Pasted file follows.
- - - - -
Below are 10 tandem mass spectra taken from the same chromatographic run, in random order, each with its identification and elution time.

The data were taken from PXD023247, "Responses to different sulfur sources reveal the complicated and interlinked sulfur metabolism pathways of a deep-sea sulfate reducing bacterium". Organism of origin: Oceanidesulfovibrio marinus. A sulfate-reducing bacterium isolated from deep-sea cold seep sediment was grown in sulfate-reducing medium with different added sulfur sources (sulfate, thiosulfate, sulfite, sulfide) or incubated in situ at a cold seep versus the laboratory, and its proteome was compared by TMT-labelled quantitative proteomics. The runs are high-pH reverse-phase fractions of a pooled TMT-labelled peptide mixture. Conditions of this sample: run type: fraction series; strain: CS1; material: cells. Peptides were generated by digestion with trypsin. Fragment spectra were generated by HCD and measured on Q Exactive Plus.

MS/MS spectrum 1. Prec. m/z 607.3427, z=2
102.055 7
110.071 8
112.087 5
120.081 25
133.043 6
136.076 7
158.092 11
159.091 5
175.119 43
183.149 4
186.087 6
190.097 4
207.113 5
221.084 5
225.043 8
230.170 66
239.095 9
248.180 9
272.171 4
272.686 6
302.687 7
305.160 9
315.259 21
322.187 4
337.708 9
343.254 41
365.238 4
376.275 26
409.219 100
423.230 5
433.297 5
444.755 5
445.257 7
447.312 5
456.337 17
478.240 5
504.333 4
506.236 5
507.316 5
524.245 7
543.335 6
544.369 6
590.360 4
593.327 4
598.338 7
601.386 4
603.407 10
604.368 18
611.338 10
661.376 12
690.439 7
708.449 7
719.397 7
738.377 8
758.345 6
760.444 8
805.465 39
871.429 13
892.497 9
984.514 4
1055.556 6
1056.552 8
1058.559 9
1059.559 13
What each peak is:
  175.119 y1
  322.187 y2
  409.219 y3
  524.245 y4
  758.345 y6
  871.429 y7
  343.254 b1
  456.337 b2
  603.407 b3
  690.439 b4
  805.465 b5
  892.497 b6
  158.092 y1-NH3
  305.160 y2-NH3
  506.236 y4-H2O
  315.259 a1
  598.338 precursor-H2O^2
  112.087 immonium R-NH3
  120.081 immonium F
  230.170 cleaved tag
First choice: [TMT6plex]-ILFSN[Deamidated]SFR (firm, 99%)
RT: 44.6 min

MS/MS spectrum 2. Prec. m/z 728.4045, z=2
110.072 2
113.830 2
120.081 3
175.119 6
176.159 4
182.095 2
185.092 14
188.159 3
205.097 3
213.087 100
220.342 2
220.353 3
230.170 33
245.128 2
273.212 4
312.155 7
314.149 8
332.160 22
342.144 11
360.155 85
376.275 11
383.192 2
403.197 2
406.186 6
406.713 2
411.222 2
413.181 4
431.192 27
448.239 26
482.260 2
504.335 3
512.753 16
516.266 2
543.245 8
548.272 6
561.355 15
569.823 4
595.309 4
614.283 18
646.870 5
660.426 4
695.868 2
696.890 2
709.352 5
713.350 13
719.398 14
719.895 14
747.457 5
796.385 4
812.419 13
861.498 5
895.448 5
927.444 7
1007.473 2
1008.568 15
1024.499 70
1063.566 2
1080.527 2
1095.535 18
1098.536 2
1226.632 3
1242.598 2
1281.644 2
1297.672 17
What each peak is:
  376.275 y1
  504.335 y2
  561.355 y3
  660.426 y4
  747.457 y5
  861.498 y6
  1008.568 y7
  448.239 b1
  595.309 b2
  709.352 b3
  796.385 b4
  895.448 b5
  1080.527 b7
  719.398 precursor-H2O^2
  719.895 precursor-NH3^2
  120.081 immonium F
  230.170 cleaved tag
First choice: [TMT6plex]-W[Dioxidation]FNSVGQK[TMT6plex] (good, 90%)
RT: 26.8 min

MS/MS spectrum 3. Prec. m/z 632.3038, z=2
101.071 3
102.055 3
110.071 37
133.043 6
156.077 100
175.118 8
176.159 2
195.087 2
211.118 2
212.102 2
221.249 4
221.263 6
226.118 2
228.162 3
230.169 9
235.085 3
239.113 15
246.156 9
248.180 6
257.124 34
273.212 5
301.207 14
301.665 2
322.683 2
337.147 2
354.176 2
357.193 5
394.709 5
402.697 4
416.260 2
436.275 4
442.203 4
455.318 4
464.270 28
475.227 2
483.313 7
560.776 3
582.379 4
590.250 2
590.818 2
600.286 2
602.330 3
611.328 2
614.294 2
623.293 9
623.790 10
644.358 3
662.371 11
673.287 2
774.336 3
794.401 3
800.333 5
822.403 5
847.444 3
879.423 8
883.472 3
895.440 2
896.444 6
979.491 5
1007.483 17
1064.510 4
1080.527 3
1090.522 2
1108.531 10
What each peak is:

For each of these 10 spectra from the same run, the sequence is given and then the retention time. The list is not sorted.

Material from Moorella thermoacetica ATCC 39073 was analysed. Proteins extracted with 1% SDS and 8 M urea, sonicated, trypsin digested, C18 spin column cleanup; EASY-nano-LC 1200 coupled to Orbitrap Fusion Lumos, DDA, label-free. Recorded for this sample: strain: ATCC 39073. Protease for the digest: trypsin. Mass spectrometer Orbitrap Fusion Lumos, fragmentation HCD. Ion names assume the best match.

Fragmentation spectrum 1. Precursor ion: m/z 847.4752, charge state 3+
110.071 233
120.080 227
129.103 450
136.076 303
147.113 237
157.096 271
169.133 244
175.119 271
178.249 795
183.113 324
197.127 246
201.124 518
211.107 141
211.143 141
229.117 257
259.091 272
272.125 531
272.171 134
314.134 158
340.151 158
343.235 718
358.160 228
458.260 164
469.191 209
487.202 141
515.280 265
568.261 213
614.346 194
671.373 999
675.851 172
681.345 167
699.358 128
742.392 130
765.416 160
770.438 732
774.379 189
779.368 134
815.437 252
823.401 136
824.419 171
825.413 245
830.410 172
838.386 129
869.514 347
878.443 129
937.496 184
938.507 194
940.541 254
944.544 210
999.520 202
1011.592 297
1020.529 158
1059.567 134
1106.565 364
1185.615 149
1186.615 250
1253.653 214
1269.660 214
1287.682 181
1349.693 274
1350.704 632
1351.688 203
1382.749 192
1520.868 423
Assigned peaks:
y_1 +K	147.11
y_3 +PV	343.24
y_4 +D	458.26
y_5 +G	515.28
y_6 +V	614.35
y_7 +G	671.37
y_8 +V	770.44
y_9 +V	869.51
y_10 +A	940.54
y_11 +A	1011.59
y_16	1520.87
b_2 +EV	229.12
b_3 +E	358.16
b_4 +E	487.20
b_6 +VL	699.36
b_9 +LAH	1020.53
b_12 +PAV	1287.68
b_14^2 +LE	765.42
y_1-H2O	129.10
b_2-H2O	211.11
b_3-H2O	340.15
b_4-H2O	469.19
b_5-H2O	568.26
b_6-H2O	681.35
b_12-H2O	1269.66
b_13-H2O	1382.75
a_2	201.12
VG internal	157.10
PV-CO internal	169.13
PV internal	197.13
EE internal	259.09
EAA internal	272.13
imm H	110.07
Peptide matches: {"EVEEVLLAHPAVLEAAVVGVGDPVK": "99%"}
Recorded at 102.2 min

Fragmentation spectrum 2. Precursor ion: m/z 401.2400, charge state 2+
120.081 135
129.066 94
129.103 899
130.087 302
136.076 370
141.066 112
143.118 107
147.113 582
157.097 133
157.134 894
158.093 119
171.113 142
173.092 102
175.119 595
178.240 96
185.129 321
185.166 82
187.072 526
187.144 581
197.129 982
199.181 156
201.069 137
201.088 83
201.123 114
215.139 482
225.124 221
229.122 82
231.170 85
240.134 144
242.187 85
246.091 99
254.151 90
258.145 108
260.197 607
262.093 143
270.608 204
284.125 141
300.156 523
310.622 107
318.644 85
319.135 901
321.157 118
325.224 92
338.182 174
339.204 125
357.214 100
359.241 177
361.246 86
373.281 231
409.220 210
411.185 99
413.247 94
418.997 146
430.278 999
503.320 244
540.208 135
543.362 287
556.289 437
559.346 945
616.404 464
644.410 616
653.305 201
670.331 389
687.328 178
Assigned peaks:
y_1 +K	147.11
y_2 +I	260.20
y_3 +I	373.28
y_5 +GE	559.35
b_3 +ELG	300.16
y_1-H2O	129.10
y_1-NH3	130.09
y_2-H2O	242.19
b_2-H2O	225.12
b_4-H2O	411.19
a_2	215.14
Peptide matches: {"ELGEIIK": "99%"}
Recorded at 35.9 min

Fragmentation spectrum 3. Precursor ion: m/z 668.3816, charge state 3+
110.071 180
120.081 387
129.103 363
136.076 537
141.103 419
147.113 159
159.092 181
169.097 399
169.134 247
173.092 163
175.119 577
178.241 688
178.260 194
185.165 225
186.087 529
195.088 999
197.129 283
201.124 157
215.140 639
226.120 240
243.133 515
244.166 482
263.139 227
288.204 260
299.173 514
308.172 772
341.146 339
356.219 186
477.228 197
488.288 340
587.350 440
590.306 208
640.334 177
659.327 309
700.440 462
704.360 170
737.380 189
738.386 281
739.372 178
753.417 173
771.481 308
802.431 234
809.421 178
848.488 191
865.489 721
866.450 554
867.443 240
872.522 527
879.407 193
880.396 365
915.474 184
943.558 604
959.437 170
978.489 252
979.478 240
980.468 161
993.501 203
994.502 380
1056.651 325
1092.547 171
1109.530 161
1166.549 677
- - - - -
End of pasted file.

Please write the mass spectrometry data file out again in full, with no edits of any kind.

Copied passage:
Below are 10 tandem mass spectra taken from the same chromatographic run, in random order, each with its identification and elution time.

The data were taken from PXD023247, "Responses to different sulfur sources reveal the complicated and interlinked sulfur metabolism pathways of a deep-sea sulfate reducing bacterium". Organism of origin: Oceanidesulfovibrio marinus. A sulfate-reducing bacterium isolated from deep-sea cold seep sediment was grown in sulfate-reducing medium with different added sulfur sources (sulfate, thiosulfate, sulfite, sulfide) or incubated in situ at a cold seep versus the laboratory, and its proteome was compared by TMT-labelled quantitative proteomics. The runs are high-pH reverse-phase fractions of a pooled TMT-labelled peptide mixture. Conditions of this sample: run type: fraction series; strain: CS1; material: cells. Peptides were generated by digestion with trypsin. Fragment spectra were generated by HCD and measured on Q Exactive Plus.

MS/MS spectrum 1. Prec. m/z 607.3427, z=2
102.055 7
110.071 8
112.087 5
120.081 25
133.043 6
136.076 7
158.092 11
159.091 5
175.119 43
183.149 4
186.087 6
190.097 4
207.113 5
221.084 5
225.043 8
230.170 66
239.095 9
248.180 9
272.171 4
272.686 6
302.687 7
305.160 9
315.259 21
322.187 4
337.708 9
343.254 41
365.238 4
376.275 26
409.219 100
423.230 5
433.297 5
444.755 5
445.257 7
447.312 5
456.337 17
478.240 5
504.333 4
506.236 5
507.316 5
524.245 7
543.335 6
544.369 6
590.360 4
593.327 4
598.338 7
601.386 4
603.407 10
604.368 18
611.338 10
661.376 12
690.439 7
708.449 7
719.397 7
738.377 8
758.345 6
760.444 8
805.465 39
871.429 13
892.497 9
984.514 4
1055.556 6
1056.552 8
1058.559 9
1059.559 13
What each peak is:
  175.119 y1
  322.187 y2
  409.219 y3
  524.245 y4
  758.345 y6
  871.429 y7
  343.254 b1
  456.337 b2
  603.407 b3
  690.439 b4
  805.465 b5
  892.497 b6
  158.092 y1-NH3
  305.160 y2-NH3
  506.236 y4-H2O
  315.259 a1
  598.338 precursor-H2O^2
  112.087 immonium R-NH3
  120.081 immonium F
  230.170 cleaved tag
First choice: [TMT6plex]-ILFSN[Deamidated]SFR (firm, 99%)
RT: 44.6 min

MS/MS spectrum 2. Prec. m/z 728.4045, z=2
110.072 2
113.830 2
120.081 3
175.119 6
176.159 4
182.095 2
185.092 14
188.159 3
205.097 3
213.087 100
220.342 2
220.353 3
230.170 33
245.128 2
273.212 4
312.155 7
314.149 8
332.160 22
342.144 11
360.155 85
376.275 11
383.192 2
403.197 2
406.186 6
406.713 2
411.222 2
413.181 4
431.192 27
448.239 26
482.260 2
504.335 3
512.753 16
516.266 2
543.245 8
548.272 6
561.355 15
569.823 4
595.309 4
614.283 18
646.870 5
660.426 4
695.868 2
696.890 2
709.352 5
713.350 13
719.398 14
719.895 14
747.457 5
796.385 4
812.419 13
861.498 5
895.448 5
927.444 7
1007.473 2
1008.568 15
1024.499 70
1063.566 2
1080.527 2
1095.535 18
1098.536 2
1226.632 3
1242.598 2
1281.644 2
1297.672 17
What each peak is:
  376.275 y1
  504.335 y2
  561.355 y3
  660.426 y4
  747.457 y5
  861.498 y6
  1008.568 y7
  448.239 b1
  595.309 b2
  709.352 b3
  796.385 b4
  895.448 b5
  1080.527 b7
  719.398 precursor-H2O^2
  719.895 precursor-NH3^2
  120.081 immonium F
  230.170 cleaved tag
First choice: [TMT6plex]-W[Dioxidation]FNSVGQK[TMT6plex] (good, 90%)
RT: 26.8 min

MS/MS spectrum 3. Prec. m/z 632.3038, z=2
101.071 3
102.055 3
110.071 37
133.043 6
156.077 100
175.118 8
176.159 2
195.087 2
211.118 2
212.102 2
221.249 4
221.263 6
226.118 2
228.162 3
230.169 9
235.085 3
239.113 15
246.156 9
248.180 6
257.124 34
273.212 5
301.207 14
301.665 2
322.683 2
337.147 2
354.176 2
357.193 5
394.709 5
402.697 4
416.260 2
436.275 4
442.203 4
455.318 4
464.270 28
475.227 2
483.313 7
560.776 3
582.379 4
590.250 2
590.818 2
600.286 2
602.330 3
611.328 2
614.294 2
623.293 9
623.790 10
644.358 3
662.371 11
673.287 2
774.336 3
794.401 3
800.333 5
822.403 5
847.444 3
879.423 8
883.472 3
895.440 2
896.444 6
979.491 5
1007.483 17
1064.510 4
1080.527 3
1090.522 2
1108.531 10
What each peak is:

For each of these 10 spectra from the same run, the sequence is given and then the retention time. The list is not sorted.

Material from Moorella thermoacetica ATCC 39073 was analysed. Proteins extracted with 1% SDS and 8 M urea, sonicated, trypsin digested, C18 spin column cleanup; EASY-nano-LC 1200 coupled to Orbitrap Fusion Lumos, DDA, label-free. Recorded for this sample: strain: ATCC 39073. Protease for the digest: trypsin. Mass spectrometer Orbitrap Fusion Lumos, fragmentation HCD. Ion names assume the best match.

Fragmentation spectrum 1. Precursor ion: m/z 847.4752, charge state 3+
110.071 233
120.080 227
129.103 450
136.076 303
147.113 237
157.096 271
169.133 244
175.119 271
178.249 795
183.113 324
197.127 246
201.124 518
211.107 141
211.143 141
229.117 257
259.091 272
272.125 531
272.171 134
314.134 158
340.151 158
343.235 718
358.160 228
458.260 164
469.191 209
487.202 141
515.280 265
568.261 213
614.346 194
671.373 999
675.851 172
681.345 167
699.358 128
742.392 130
765.416 160
770.438 732
774.379 189
779.368 134
815.437 252
823.401 136
824.419 171
825.413 245
830.410 172
838.386 129
869.514 347
878.443 129
937.496 184
938.507 194
940.541 254
944.544 210
999.520 202
1011.592 297
1020.529 158
1059.567 134
1106.565 364
1185.615 149
1186.615 250
1253.653 214
1269.660 214
1287.682 181
1349.693 274
1350.704 632
1351.688 203
1382.749 192
1520.868 423
Assigned peaks:
y_1 +K	147.11
y_3 +PV	343.24
y_4 +D	458.26
y_5 +G	515.28
y_6 +V	614.35
y_7 +G	671.37
y_8 +V	770.44
y_9 +V	869.51
y_10 +A	940.54
y_11 +A	1011.59
y_16	1520.87
b_2 +EV	229.12
b_3 +E	358.16
b_4 +E	487.20
b_6 +VL	699.36
b_9 +LAH	1020.53
b_12 +PAV	1287.68
b_14^2 +LE	765.42
y_1-H2O	129.10
b_2-H2O	211.11
b_3-H2O	340.15
b_4-H2O	469.19
b_5-H2O	568.26
b_6-H2O	681.35
b_12-H2O	1269.66
b_13-H2O	1382.75
a_2	201.12
VG internal	157.10
PV-CO internal	169.13
PV internal	197.13
EE internal	259.09
EAA internal	272.13
imm H	110.07
Peptide matches: {"EVEEVLLAHPAVLEAAVVGVGDPVK": "99%"}
Recorded at 102.2 min

Fragmentation spectrum 2. Precursor ion: m/z 401.2400, charge state 2+
120.081 135
129.066 94
129.103 899
130.087 302
136.076 370
141.066 112
143.118 107
147.113 582
157.097 133
157.134 894
158.093 119
171.113 142
173.092 102
175.119 595
178.240 96
185.129 321
185.166 82
187.072 526
187.144 581
197.129 982
199.181 156
201.069 137
201.088 83
201.123 114
215.139 482
225.124 221
229.122 82
231.170 85
240.134 144
242.187 85
246.091 99
254.151 90
258.145 108
260.197 607
262.093 143
270.608 204
284.125 141
300.156 523
310.622 107
318.644 85
319.135 901
321.157 118
325.224 92
338.182 174
339.204 125
357.214 100
359.241 177
361.246 86
373.281 231
409.220 210
411.185 99
413.247 94
418.997 146
430.278 999
503.320 244
540.208 135
543.362 287
556.289 437
559.346 945
616.404 464
644.410 616
653.305 201
670.331 389
687.328 178
Assigned peaks:
y_1 +K	147.11
y_2 +I	260.20
y_3 +I	373.28
y_5 +GE	559.35
b_3 +ELG	300.16
y_1-H2O	129.10
y_1-NH3	130.09
y_2-H2O	242.19
b_2-H2O	225.12
b_4-H2O	411.19
a_2	215.14
Peptide matches: {"ELGEIIK": "99%"}
Recorded at 35.9 min

Fragmentation spectrum 3. Precursor ion: m/z 668.3816, charge state 3+
110.071 180
120.081 387
129.103 363
136.076 537
141.103 419
147.113 159
159.092 181
169.097 399
169.134 247
173.092 163
175.119 577
178.241 688
178.260 194
185.165 225
186.087 529
195.088 999
197.129 283
201.124 157
215.140 639
226.120 240
243.133 515
244.166 482
263.139 227
288.204 260
299.173 514
308.172 772
341.146 339
356.219 186
477.228 197
488.288 340
587.350 440
590.306 208
640.334 177
659.327 309
700.440 462
704.360 170
737.380 189
738.386 281
739.372 178
753.417 173
771.481 308
802.431 234
809.421 178
848.488 191
865.489 721
866.450 554
867.443 240
872.522 527
879.407 193
880.396 365
915.474 184
943.558 604
959.437 170
978.489 252
979.478 240
980.468 161
993.501 203
994.502 380
1056.651 325
1092.547 171
1109.530 161
1166.549 677